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Donald Macleod explores the music of Mussorgsky, focusing on his songs. The tortured history of the two operas Mussorgsky called Boris Godunov.

This week Donald Macleod explores the music of Mussorgsky, with a particular focus on his songs. Today, the tortured history of the two operas Mussorgsky called Boris Godunov.

"When an artist revises, it means he is dissatisfied", Mussorgsky once told his friend Rimsky-Korsakov. That's as may be, but Mussorgsky embarked on his revisions to the first version of his opera about the troubled Russian Tsar because it had been rejected by the music committee of the Directorate of the Imperial Theatres in St Petersburg. The committee objected not to the depiction of a Tsar on stage, but - rather bizarrely to our ears - to the "originality and freshness" of the music, and also, and perhaps crucially, to the absence of "an important female role". To beat the ban, evidently Mussorgsky could have got away with adding a single scene for a prima donna, but he seems to have been genuinely galvanized by the opportunity to reconsider his work, and ended up supplying an entirely new act, as well as an additional final scene. The opera was well received on the premiere of this revised version in 1874, but after Mussorgsky's tragically early death only seven years later, Rimsky-Korsakov took it upon himself to produce a new, 'improved' version of the score, and it was in this inauthentic version that audiences were to hear Boris Godunov for many years to come. Only with the David Lloyd-Jones edition of 1975 was the opera again heard in a form close to that in which the composer had conceived it.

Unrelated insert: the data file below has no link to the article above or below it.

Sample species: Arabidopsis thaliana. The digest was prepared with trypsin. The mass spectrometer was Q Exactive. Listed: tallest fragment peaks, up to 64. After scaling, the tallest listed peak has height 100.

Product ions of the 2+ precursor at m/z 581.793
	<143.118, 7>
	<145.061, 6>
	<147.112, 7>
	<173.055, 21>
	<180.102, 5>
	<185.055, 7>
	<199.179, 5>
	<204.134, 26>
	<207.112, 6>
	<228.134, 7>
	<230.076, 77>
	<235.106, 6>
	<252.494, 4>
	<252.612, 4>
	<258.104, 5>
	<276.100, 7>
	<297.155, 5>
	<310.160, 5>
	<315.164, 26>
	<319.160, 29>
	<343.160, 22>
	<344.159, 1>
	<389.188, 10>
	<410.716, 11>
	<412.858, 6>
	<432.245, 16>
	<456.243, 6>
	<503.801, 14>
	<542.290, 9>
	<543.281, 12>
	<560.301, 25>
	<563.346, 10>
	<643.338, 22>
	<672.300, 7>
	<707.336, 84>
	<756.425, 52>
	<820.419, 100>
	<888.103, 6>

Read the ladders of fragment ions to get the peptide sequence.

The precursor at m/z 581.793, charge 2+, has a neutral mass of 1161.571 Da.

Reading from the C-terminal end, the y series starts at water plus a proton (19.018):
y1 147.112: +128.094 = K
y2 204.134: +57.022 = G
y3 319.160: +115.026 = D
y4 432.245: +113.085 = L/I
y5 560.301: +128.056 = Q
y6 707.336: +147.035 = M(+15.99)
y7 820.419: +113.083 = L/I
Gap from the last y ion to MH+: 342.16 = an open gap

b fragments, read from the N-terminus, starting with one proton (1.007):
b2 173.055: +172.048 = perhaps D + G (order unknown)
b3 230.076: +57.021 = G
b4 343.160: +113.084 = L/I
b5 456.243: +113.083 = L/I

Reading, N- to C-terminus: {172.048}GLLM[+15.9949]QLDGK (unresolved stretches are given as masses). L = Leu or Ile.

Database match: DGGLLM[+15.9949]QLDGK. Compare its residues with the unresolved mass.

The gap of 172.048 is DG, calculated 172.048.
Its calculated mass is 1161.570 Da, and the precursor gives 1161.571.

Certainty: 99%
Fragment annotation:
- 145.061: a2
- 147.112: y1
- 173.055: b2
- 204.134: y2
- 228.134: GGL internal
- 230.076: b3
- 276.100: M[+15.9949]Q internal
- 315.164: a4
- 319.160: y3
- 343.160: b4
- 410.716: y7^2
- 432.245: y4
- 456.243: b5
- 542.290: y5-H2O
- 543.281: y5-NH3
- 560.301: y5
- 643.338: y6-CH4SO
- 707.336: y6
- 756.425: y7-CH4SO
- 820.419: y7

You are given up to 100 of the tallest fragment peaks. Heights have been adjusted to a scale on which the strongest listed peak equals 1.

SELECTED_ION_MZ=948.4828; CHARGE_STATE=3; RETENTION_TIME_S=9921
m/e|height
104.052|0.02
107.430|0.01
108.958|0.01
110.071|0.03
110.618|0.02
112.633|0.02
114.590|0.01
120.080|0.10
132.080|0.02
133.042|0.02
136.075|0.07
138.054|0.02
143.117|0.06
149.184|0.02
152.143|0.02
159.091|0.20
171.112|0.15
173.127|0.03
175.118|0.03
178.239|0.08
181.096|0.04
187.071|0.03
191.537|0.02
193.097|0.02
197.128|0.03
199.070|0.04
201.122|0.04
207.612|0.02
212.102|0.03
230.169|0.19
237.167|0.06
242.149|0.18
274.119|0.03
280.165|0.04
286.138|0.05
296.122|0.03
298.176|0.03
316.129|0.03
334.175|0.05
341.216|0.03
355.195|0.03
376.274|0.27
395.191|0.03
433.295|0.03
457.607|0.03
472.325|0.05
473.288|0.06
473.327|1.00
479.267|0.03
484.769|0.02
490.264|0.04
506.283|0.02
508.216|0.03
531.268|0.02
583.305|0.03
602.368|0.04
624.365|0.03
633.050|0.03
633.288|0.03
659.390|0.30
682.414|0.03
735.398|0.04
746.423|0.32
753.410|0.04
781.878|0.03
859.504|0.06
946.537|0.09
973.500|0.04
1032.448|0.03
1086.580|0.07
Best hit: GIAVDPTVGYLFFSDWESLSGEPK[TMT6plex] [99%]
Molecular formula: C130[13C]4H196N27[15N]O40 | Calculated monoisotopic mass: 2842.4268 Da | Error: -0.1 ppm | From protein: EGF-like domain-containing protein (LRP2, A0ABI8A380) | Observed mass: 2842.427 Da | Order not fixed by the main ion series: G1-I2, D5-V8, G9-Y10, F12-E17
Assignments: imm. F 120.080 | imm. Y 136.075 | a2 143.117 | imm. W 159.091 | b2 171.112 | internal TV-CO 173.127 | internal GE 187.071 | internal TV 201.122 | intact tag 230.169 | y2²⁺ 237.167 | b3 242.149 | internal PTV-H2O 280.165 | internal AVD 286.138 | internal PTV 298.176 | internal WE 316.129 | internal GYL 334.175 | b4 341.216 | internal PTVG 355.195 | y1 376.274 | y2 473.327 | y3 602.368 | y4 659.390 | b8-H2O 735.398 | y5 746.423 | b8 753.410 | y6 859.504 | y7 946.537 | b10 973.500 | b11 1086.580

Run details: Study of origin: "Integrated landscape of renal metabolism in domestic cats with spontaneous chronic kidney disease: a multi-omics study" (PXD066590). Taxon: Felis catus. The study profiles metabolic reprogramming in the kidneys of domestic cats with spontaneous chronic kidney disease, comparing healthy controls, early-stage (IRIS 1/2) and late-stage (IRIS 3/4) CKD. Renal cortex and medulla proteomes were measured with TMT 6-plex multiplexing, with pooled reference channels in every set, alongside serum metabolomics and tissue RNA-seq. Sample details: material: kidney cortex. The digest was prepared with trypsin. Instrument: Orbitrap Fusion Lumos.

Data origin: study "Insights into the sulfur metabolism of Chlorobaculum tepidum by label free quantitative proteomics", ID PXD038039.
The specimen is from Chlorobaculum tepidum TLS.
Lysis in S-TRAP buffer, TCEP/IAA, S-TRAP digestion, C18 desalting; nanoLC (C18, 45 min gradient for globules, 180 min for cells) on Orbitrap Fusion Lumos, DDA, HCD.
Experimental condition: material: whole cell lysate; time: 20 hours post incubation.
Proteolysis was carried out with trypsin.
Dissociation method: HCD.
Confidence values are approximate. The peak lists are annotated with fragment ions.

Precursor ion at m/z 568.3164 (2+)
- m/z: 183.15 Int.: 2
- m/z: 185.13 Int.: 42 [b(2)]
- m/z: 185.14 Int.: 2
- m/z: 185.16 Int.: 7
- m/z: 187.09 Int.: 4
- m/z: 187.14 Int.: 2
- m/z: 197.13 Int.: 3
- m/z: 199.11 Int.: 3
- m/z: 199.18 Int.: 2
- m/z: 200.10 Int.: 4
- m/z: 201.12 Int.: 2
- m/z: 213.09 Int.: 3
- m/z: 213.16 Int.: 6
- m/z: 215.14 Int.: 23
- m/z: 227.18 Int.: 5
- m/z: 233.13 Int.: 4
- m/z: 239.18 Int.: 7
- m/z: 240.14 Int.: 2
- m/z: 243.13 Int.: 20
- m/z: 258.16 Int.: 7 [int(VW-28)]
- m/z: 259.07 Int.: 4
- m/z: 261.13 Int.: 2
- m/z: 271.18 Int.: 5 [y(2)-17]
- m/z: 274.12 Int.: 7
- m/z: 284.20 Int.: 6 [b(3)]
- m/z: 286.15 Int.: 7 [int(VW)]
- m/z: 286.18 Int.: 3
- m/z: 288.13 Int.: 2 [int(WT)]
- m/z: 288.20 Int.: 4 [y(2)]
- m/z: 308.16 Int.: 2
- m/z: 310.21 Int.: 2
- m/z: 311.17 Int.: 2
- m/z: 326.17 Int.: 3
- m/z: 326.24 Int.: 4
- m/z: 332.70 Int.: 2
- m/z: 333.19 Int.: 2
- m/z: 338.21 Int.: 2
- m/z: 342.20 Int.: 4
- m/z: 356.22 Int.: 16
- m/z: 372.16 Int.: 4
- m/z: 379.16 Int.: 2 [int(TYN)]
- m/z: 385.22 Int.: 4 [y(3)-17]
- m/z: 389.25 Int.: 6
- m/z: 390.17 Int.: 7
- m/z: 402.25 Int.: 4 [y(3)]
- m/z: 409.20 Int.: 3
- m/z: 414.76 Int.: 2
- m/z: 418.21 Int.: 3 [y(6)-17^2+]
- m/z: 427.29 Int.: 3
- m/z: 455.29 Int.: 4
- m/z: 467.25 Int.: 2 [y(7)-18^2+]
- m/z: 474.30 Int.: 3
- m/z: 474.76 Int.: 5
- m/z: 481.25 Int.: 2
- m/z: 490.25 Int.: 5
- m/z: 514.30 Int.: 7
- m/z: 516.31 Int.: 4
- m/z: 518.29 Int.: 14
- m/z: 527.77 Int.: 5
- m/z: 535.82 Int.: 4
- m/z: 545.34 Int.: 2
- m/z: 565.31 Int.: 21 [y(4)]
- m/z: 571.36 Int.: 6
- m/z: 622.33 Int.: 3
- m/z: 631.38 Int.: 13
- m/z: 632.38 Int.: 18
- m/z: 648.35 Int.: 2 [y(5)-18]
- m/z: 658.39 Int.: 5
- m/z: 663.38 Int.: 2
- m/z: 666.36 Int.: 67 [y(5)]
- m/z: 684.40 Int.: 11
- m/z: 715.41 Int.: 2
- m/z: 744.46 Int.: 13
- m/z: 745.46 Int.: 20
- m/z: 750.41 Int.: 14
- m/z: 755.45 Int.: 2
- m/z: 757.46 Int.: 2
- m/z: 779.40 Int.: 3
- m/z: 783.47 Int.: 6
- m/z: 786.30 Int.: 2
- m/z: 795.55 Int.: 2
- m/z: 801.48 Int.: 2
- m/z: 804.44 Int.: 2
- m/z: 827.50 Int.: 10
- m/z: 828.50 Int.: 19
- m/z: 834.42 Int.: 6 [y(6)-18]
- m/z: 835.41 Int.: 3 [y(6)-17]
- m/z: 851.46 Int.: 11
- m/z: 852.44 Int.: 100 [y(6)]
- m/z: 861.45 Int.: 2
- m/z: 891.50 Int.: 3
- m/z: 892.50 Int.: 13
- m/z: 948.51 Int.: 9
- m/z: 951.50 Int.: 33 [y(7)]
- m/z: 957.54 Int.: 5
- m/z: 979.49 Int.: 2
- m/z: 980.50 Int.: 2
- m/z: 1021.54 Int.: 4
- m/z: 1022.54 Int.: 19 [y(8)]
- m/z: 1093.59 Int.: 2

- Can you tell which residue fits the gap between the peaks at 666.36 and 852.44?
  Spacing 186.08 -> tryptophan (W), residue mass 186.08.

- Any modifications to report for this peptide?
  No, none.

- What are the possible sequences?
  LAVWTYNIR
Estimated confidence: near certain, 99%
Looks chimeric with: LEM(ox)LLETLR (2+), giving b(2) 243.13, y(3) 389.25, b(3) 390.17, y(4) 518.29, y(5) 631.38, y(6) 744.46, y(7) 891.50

Boris Godunov (Rimsky-Korsakov version); Prologue, conclusion ("Slava! Slava! Slava!")
Chorus of the National Opera of Sofia
Orchestre de la Société des Concerts du Conservatoire
André Cluytens, conductor

Boris Godunov (original 1869 version, ed. David Lloyd-Jones); Pt 2 scene 2, conclusion ("Slava! Slava! Slava!")
Kirov Chorus and Orchestra, St Petersburg
Valery Gergiev, conductor

'Where art thou, little star?'
Boris Christoff, bass
Alexandre Labinsky, piano

Boris Godunov (Rimsky-Korsakov version); Act 2 scene 2
Ludovic Spies, tenor (Dmitri)
Zoltan Kélémen, bass-baritone (Rangoni)
Galina Vishnevskaya, soprano (Marina Mnishek)
Sofia Radio Chorus
Vienna Philharmonic
Herbert von Karajan, conductor

Boris Godunov (1872 version, ed. David Lloyd-Jones); Act 2, conclusion
Vladimir Vaneev, bass (Boris Godunov)
Yuri Laptev , baritone (Boyar-in-attendance)
Zlata Bulycheva, mezzo soprano (Fydor)
Konstantin Pluzhnikov, tenor (Shuisky)
Kirov Chorus and Orchestra, St Petersburg
Valery Gergiev, conductor.

1 hour

Music Played

  • Modest Petrovich Musorgsky

    Boris Godunov - Prologue

    Singer: Boris Christoff. Singer: Ana Alexeyeva. Singer: John Lanigan. Choir: Sofia National Opera Chorus. Orchestra: Paris Conservatoire Concert Society Orch. Conductor: André Cluytens.
    • EMI : CDS-7479938.
    • EMI.
    • 17.
  • Modest Petrovich Musorgsky

    Boris Godunov - Act 2 (extract)

    Singer: Nikolai Putilin. Singer: Konstantin Pluzhnikov. Orchestra: Mariinsky Orchestra. Conductor: Valery Gergiev. Choir: Kirov Theatre Chorus.
    • PHILIPS : 462 230-2.
    • PHILIPS.
    • 1.
  • Modest Petrovich Musorgsky

    Gde Ti, Zvezdochka? (where Art Thou, Little Star?)

    Performer: Alexandre Labinsky. Singer: Boris Christoff.
    • EMI : CDH-7630262.
    • EMI.
    • 1.
  • Modest Petrovich Musorgsky

    Boris Godunov - Act 2 (extract)

    Orchestra: Vienna Philharmonic. Conductor: Herbert von Karajan. Singer: Nicolaï Ghiaurov.
    • DECCA : 411-862-2.
    • DECCA.
    • 10.
  • Modest Petrovich Musorgsky

    Boris Godunov - Boris's monologue (I have attained the highest power)

    Singer: Nikolai Putilin. Orchestra: Mariinsky Orchestra. Conductor: Valery Gergiev.
    • PHILIPS : 462 230-2.
    • PHILIPS.
    • 6.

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